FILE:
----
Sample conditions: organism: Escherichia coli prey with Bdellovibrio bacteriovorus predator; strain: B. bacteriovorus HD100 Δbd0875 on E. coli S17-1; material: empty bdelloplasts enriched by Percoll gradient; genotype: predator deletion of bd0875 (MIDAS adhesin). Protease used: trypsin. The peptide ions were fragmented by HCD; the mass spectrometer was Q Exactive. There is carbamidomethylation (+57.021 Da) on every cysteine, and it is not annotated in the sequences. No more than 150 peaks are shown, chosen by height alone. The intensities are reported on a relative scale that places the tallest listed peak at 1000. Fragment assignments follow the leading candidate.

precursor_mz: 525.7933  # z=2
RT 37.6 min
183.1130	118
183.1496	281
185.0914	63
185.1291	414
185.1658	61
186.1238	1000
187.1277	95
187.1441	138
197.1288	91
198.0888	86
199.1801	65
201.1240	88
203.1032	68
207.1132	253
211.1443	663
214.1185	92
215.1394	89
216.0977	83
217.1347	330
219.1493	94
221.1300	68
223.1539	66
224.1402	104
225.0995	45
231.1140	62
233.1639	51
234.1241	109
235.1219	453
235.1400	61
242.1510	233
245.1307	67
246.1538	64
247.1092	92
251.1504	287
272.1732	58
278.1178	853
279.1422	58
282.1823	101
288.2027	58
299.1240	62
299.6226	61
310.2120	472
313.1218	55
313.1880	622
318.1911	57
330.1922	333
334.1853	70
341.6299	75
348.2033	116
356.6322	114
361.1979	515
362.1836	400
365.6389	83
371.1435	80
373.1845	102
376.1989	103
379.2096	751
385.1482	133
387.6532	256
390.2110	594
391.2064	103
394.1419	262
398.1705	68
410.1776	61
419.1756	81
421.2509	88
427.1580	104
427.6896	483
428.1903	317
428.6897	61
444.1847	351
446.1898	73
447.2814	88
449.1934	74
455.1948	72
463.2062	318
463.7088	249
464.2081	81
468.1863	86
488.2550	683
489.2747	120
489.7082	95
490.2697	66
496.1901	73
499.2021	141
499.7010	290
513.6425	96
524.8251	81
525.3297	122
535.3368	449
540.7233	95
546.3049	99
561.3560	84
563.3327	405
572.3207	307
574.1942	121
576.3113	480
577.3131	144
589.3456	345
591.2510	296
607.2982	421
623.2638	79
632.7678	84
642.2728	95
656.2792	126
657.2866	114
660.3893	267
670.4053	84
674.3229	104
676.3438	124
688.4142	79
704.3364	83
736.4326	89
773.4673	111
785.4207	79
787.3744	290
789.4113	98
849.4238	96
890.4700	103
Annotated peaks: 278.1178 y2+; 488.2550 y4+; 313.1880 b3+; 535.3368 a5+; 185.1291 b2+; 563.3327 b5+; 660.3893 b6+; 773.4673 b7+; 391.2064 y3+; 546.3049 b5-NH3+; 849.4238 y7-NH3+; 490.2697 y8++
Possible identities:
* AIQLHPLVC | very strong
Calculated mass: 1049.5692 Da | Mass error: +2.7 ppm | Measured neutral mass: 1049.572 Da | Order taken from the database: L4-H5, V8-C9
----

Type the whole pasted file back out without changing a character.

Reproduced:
Sample conditions: organism: Escherichia coli prey with Bdellovibrio bacteriovorus predator; strain: B. bacteriovorus HD100 Δbd0875 on E. coli S17-1; material: empty bdelloplasts enriched by Percoll gradient; genotype: predator deletion of bd0875 (MIDAS adhesin). Protease used: trypsin. The peptide ions were fragmented by HCD; the mass spectrometer was Q Exactive. There is carbamidomethylation (+57.021 Da) on every cysteine, and it is not annotated in the sequences. No more than 150 peaks are shown, chosen by height alone. The intensities are reported on a relative scale that places the tallest listed peak at 1000. Fragment assignments follow the leading candidate.

precursor_mz: 525.7933  # z=2
RT 37.6 min
183.1130	118
183.1496	281
185.0914	63
185.1291	414
185.1658	61
186.1238	1000
187.1277	95
187.1441	138
197.1288	91
198.0888	86
199.1801	65
201.1240	88
203.1032	68
207.1132	253
211.1443	663
214.1185	92
215.1394	89
216.0977	83
217.1347	330
219.1493	94
221.1300	68
223.1539	66
224.1402	104
225.0995	45
231.1140	62
233.1639	51
234.1241	109
235.1219	453
235.1400	61
242.1510	233
245.1307	67
246.1538	64
247.1092	92
251.1504	287
272.1732	58
278.1178	853
279.1422	58
282.1823	101
288.2027	58
299.1240	62
299.6226	61
310.2120	472
313.1218	55
313.1880	622
318.1911	57
330.1922	333
334.1853	70
341.6299	75
348.2033	116
356.6322	114
361.1979	515
362.1836	400
365.6389	83
371.1435	80
373.1845	102
376.1989	103
379.2096	751
385.1482	133
387.6532	256
390.2110	594
391.2064	103
394.1419	262
398.1705	68
410.1776	61
419.1756	81
421.2509	88
427.1580	104
427.6896	483
428.1903	317
428.6897	61
444.1847	351
446.1898	73
447.2814	88
449.1934	74
455.1948	72
463.2062	318
463.7088	249
464.2081	81
468.1863	86
488.2550	683
489.2747	120
489.7082	95
490.2697	66
496.1901	73
499.2021	141
499.7010	290
513.6425	96
524.8251	81
525.3297	122
535.3368	449
540.7233	95
546.3049	99
561.3560	84
563.3327	405
572.3207	307
574.1942	121
576.3113	480
577.3131	144
589.3456	345
591.2510	296
607.2982	421
623.2638	79
632.7678	84
642.2728	95
656.2792	126
657.2866	114
660.3893	267
670.4053	84
674.3229	104
676.3438	124
688.4142	79
704.3364	83
736.4326	89
773.4673	111
785.4207	79
787.3744	290
789.4113	98
849.4238	96
890.4700	103
Annotated peaks: 278.1178 y2+; 488.2550 y4+; 313.1880 b3+; 535.3368 a5+; 185.1291 b2+; 563.3327 b5+; 660.3893 b6+; 773.4673 b7+; 391.2064 y3+; 546.3049 b5-NH3+; 849.4238 y7-NH3+; 490.2697 y8++
Possible identities:
* AIQLHPLVC | very strong
Calculated mass: 1049.5692 Da | Mass error: +2.7 ppm | Measured neutral mass: 1049.572 Da | Order taken from the database: L4-H5, V8-C9